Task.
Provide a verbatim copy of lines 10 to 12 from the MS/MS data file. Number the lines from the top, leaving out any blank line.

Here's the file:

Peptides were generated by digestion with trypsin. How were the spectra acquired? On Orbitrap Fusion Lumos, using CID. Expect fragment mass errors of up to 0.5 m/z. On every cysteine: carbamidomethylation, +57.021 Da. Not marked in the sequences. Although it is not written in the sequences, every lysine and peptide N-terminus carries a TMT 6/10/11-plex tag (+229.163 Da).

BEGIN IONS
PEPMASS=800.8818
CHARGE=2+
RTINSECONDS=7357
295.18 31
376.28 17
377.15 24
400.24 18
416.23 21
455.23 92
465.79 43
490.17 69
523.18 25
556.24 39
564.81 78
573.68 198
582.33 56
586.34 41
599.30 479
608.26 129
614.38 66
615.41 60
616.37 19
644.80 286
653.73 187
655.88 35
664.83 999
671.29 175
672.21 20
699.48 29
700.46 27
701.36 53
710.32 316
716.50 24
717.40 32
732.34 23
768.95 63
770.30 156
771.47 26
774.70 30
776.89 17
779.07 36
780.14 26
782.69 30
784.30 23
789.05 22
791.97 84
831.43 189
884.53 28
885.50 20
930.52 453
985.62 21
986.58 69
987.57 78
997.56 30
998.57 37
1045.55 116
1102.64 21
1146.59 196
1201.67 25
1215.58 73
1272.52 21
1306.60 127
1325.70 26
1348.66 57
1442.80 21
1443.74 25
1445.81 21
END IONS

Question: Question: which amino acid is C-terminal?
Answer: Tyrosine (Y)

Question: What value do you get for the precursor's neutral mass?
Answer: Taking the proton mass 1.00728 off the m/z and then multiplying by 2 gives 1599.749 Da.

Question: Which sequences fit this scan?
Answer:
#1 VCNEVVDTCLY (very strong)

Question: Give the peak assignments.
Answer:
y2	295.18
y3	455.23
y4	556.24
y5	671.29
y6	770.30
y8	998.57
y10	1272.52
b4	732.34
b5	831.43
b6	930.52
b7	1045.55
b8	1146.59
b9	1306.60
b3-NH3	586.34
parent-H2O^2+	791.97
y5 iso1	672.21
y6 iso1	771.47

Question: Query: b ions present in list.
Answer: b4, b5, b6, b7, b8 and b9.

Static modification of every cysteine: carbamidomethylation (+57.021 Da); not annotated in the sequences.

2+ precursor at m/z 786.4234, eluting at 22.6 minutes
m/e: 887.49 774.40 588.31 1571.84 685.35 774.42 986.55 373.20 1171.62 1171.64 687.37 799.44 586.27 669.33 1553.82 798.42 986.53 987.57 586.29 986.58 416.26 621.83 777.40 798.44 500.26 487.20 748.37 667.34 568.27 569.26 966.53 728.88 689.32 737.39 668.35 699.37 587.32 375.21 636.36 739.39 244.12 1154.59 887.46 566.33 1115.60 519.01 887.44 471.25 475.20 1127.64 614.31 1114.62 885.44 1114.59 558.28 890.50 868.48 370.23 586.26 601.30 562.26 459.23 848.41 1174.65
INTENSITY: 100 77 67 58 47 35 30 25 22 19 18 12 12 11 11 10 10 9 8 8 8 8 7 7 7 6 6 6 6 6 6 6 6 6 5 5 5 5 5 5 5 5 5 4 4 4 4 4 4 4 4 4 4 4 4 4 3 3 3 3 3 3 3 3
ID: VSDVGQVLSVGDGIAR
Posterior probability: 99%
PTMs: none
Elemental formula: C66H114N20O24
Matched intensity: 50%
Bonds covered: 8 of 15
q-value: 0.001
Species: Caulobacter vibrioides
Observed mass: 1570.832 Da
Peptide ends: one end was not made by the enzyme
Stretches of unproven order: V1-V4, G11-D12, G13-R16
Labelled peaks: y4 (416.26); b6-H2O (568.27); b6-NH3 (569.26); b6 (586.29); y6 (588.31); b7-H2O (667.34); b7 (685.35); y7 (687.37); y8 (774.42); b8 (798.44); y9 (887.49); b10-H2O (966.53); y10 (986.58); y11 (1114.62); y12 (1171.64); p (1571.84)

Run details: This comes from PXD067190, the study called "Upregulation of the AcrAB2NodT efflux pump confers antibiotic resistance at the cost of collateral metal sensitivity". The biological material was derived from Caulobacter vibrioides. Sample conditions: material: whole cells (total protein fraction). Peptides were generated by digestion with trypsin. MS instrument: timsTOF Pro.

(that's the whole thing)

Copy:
416.23 21
455.23 92
465.79 43